Sitting at the threshold brook

I’ve realised that what Barry Patterson calls “listening to the threshold brook” is the Sit Spot by another name. I’ve already outlined the principles of the Sit Spot: Find a place outdoors and sit there everyday for at least 15 minutes.

Sit Spot practice is both simple and profound. It lay at the heart of the mentoring Jon Young received from Tom Brown Jr. and is the primary Core Routine of the Art of Mentoring (Young, Hass and McGown, 2010). It’s no surprise, then, that many Eco-Pagans have the same practice, but that realisation took me a while!

My Ph.D. research identified listening to the threshold brook as one of a number of ways that Eco-Pagans connect to the animate world of nature. I concluded that it works – in part at least- by shifting awareness down the cognitive iceberg and thus enhancing our sense of connection. If I’m right, then the Sit Spot works the same way. The next question is, can the cognitive iceberg model help us understand how other Core Routines work their magic?

Liminal space

I found myself at my sit spot at dusk yesterday evening. The sun had already pretty much set; the sky was a deep, almost purple, blue and the Park was slowly sliding into shadow.

A few birds were still singing when I first arrived. As time passed, a few became two and then fell to a single song high in the tree opposite. It was a complex and beautiful song. Perhaps birdsong always is like that but becomes revealed when framed by silence. And then the song stopped.

That silence felt powerful, but I couldn’t work out why. Was the end of the song a metaphor for the end of the Summer or even of death? Both have been in my consciousness recently. Somehow I knew it wasn’t simply a resonant metaphor, but I still couldn’t understand why that place at that moment felt so significant.

I was back there at dusk today and again heard the last bird song. This time I got it; it was a moment of transition that a created a liminal space.

Cave mouths and mountain tops are liminal spaces, as is the seashore, especially where the waves claim the land and then recede. The Celts call them ‘thin places’, places where boundaries meet. Permaculture emphasises the importance of places where two eco-systems meet. Such boundaries,which it calls ‘edges’ are especially abundant and diverse.

Liminal space emerges from time too. The Pagan wheel of the year is marked by festivals that celebrate liminal moments: Samhain, Winter Solstice and Beltane to name a few. What is it about liminal space that is so powerful? That question remains vitally alive: Although Victor Turner discussed the role of the the liminal in ritual he didn’t explain it. I have a feeling it’s related to the uncanny, but that simply makes it all the more mysterious!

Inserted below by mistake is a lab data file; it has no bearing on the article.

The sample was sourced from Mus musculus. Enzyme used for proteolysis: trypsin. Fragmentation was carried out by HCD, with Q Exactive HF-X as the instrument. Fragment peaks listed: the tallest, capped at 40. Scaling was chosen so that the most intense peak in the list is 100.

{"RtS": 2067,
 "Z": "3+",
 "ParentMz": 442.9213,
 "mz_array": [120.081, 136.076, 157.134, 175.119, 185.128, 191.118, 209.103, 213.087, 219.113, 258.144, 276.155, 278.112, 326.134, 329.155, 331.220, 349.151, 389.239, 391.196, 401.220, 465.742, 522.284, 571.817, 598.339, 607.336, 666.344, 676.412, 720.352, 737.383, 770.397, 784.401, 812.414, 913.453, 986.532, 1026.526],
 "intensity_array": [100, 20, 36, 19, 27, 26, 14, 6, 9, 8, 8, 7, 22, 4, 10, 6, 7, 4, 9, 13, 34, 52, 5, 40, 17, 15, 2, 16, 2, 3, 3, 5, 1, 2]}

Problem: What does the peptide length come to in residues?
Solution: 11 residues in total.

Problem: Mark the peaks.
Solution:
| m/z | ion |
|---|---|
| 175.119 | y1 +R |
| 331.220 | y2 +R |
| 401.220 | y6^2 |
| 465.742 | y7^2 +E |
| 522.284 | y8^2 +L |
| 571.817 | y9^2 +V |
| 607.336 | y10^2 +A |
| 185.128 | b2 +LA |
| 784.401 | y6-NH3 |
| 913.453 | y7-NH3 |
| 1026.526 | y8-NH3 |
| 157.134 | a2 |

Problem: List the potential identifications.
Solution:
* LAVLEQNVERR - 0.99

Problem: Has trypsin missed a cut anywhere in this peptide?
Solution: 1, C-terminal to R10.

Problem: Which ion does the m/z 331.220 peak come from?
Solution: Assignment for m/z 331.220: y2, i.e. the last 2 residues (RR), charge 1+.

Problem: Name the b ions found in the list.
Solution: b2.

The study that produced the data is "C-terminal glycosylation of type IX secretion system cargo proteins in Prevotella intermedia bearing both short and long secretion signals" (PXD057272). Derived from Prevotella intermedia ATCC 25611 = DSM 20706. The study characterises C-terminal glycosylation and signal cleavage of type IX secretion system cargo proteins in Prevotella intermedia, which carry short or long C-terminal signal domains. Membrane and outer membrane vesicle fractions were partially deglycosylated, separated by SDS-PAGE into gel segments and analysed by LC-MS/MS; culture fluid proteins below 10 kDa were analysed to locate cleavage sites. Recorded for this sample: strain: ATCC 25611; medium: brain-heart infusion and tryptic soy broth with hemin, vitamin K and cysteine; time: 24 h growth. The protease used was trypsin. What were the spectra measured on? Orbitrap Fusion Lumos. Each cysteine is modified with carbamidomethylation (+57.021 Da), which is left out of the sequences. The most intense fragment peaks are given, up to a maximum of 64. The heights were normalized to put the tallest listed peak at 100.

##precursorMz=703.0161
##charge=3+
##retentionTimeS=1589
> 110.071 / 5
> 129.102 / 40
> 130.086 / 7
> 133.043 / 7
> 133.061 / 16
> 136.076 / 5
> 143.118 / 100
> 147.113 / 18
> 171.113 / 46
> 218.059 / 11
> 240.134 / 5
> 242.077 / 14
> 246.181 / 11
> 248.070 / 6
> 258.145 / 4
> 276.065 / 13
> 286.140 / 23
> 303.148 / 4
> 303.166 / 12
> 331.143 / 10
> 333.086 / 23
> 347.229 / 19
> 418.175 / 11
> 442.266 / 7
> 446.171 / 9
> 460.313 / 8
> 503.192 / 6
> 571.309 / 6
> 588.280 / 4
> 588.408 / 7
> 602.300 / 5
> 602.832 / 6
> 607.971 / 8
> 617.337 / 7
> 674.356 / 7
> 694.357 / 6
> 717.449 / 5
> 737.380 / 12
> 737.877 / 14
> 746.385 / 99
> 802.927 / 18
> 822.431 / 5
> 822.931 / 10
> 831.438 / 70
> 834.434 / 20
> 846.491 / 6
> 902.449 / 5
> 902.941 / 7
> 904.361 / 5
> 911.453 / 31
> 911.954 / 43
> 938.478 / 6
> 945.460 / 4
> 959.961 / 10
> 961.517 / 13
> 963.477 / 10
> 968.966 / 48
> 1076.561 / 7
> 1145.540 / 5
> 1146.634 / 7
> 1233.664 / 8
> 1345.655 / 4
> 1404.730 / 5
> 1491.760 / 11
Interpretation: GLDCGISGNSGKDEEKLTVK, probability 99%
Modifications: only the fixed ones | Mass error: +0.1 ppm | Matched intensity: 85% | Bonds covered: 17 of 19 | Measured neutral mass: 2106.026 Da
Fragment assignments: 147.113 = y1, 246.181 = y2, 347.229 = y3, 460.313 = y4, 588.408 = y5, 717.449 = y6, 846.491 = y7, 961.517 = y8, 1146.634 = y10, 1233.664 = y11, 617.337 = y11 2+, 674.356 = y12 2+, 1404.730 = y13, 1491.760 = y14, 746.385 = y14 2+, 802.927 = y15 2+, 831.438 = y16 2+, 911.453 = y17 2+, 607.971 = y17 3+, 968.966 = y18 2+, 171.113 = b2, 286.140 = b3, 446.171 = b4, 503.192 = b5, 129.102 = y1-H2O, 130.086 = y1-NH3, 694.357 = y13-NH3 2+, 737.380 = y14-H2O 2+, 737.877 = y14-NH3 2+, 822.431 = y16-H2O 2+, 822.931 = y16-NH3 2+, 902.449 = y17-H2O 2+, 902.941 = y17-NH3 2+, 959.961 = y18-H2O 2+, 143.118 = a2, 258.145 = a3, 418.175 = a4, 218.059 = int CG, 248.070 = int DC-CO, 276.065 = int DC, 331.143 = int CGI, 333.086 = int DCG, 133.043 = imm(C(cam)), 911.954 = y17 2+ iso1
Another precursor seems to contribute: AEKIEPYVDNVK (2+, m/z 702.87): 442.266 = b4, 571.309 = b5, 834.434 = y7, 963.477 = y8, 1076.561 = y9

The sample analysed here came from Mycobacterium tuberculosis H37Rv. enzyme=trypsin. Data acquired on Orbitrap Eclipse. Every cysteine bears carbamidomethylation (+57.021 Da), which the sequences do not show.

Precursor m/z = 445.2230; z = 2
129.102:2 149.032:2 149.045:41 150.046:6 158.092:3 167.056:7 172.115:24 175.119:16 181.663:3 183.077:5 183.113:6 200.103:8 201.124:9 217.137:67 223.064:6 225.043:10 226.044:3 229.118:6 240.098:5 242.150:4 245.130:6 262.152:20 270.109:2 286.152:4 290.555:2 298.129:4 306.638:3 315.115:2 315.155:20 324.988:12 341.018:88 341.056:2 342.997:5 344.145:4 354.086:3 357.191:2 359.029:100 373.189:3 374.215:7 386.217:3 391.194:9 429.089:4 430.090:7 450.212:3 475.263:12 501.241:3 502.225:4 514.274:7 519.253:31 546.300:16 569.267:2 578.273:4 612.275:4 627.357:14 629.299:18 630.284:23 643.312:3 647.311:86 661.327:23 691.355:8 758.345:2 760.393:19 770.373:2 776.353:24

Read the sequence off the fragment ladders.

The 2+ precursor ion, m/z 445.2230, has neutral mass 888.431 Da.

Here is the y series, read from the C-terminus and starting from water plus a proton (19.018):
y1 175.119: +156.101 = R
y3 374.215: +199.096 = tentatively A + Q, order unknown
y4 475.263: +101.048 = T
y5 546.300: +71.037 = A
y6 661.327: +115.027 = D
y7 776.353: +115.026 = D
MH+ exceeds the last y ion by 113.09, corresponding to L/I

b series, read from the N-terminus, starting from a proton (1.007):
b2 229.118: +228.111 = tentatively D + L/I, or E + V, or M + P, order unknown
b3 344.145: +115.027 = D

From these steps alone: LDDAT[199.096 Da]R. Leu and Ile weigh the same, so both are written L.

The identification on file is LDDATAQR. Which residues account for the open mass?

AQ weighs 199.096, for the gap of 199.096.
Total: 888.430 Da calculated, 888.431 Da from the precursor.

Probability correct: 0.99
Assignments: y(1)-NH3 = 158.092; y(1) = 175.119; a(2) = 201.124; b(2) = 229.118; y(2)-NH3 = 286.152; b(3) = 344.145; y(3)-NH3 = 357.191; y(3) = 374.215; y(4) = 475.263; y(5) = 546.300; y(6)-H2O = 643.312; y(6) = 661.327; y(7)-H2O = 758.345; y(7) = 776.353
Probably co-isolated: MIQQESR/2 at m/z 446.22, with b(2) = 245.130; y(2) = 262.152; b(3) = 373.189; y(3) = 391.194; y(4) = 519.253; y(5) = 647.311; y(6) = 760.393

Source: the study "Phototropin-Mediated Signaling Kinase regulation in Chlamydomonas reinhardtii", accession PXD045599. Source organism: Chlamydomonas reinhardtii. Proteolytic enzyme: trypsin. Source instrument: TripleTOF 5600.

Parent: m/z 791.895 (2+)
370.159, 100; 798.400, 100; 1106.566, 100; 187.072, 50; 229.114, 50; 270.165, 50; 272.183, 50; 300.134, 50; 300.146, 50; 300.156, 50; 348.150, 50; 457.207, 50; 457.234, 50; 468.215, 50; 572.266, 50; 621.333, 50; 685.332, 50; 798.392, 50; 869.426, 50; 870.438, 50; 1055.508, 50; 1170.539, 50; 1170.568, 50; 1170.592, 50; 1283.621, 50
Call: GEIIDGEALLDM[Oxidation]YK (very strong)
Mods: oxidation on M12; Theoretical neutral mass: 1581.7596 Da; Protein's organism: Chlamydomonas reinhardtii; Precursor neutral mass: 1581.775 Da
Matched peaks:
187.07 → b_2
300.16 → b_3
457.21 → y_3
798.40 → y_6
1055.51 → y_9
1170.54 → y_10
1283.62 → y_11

Imbolc: The Pulse of the Seasons

February 2nd is the Pagan festival of Imbolc, and to celebrate I went for a long walk in the countryside. Imbolc is the time of ‘the quickening of the year’ when the first signs of the coming Spring appear, & many Pagans honour Brigid, the great Celtic Mother Goddess. Some Pagans are quite particular about the date that they celebrate the festivals, but many, including me, go with the day that feels right. It was UK Shaman Gordon MacLellan that really got me thinking about this. Rather than following the traditional dates of the Pagan Wheel of the Year, Gordon senses the “changing pulse” of the seasons (Harris, 2008). Gordon seems to be using a “bodily sensed knowledge” which Gendlin calls a “felt sense” (Gendlin, 1981) and it’s that same felt sense of change that guides me to the time to celebrate.

I’ve done this same walk at various times of the year, but this particular Imbolc there was something in the woods and fields that felt particularly powerful. I was walking across a barren muddy field patterned with the stubble of dead stalks. A cold wind was blowing and the Sun sat low in the sky.

Trees at dawn

Suddenly I felt a tingling as a wave of energy flowed up my body from the land. As I looked at the dark earth, I had a mental image of the virile stems of the growing crop I’d seen in that very spot last Summer. In fact it was much more than an mental image; it was a powerful felt sense of the fecundity of the land. The fullness of the ripe crop in Summer and the dark quietude of the sleeping land in Winter were simultaneously present the quickening of Imbolc : it was if I could sense the whole cycle of the seasons in one moment.